Unprecedented warm temperatures in the High Arctic this past summer were so extreme that researchers have begun revising their forecasts.
 
“Everything has changed dramatically in the watershed we observed,” reports geography professor Scott Lamoureux, PhD, the leader of an International Polar Year project recently announced in Canada. “It’s something we’d envisioned for the future, but to see it happening now is quite remarkable.”
 
Dr. Lamoureux’s new four-year project on remote Melville Island in the northwest Arctic brings together scientists and educators from three Canadian universities and the territory of Nunavut. They are studying how the amount of water will vary as climate changes and how this affects the water quality and ecosystem sustainability of plants and animals that depend on it. This information will be key to improving models for predicting future climate change in the High Arctic, which is critical to the everyday living conditions of people living there, especially through the lakes and rivers where they obtain their drinking water.
 
From their camp on Melville Island last July, where they recorded air temperatures over 20ºC (in an area with July temperatures that average 5ºC), the team watched in amazement as water from melting permafrost a meter below ground lubricated the topsoil, causing it to slide down slopes, clearing everything in its path and thrusting up ridges at the valley bottom “that piled up like a rug,” says Dr. Lamoureux, an expert in hydroclimatic variability and landscape processes. “The landscape was being torn to pieces, literally before our eyes. A major river was dammed by a slide along a 200-meter length of the channel. River flow will be changed for years, if not decades to come.”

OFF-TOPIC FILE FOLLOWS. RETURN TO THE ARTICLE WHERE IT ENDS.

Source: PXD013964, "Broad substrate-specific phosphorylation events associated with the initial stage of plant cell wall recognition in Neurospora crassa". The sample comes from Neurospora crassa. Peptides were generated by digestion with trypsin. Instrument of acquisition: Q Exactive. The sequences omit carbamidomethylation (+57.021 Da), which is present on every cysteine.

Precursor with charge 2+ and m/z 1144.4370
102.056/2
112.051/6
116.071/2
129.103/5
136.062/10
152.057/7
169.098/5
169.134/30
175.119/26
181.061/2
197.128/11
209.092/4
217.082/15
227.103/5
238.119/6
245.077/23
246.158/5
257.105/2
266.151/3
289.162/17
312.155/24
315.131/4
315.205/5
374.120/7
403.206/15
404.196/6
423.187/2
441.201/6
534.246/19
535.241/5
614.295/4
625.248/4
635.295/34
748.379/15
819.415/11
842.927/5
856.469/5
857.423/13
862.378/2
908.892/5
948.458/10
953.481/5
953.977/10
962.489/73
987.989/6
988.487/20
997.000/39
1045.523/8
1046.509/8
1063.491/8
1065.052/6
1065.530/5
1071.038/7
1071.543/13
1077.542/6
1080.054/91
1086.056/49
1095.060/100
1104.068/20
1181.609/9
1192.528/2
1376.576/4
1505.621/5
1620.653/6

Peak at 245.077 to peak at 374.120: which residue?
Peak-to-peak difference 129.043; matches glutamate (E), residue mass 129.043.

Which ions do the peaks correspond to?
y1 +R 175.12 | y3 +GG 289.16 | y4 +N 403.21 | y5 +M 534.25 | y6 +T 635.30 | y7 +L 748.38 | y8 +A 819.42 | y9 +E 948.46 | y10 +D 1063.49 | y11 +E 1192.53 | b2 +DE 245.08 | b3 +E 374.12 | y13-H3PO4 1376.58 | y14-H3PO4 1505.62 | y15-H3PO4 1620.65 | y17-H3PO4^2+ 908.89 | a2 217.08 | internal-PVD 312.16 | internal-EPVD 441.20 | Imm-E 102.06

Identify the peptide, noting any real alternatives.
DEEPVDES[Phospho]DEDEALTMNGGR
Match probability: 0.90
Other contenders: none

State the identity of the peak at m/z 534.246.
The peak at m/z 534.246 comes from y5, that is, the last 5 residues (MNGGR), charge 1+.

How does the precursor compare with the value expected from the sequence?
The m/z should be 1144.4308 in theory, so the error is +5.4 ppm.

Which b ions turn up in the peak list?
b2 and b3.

Comparing this summer’s observations against aerial photos dating back to the 1950s, and the team’s monitoring of the area for the last five years, the research leader calls the present conditions “unprecedented” in scope and activity. What’s most interesting, he says, is that their findings represent the impact of just one exceptional summer.
 
“A considerable amount of vegetation has been disturbed, and we observed a sharp rise in erosion and a change in sediment load in the river,” Dr. Lamoureux says. “With warmer conditions and greater thaw depth predicted, the cumulative effect of this happening year after year could create huge problems for both the aquatic and land populations. This kind of disturbance also has important consequences for existing and future infrastructure in the region, like roads, pipelines and air strips.”
 
If this were to occur in more inhabited parts of Canada, it would be “catastrophic” in terms of land use and resources, he continues. “It would be like taking an area the size of Kingston and having 15% of it disappear into Lake Ontario.”
 
The researchers are working with other groups to investigate the impact of climate change on water in the Arctic and the impact of global warming.
 
For more information about the International Polar Year, click here.
 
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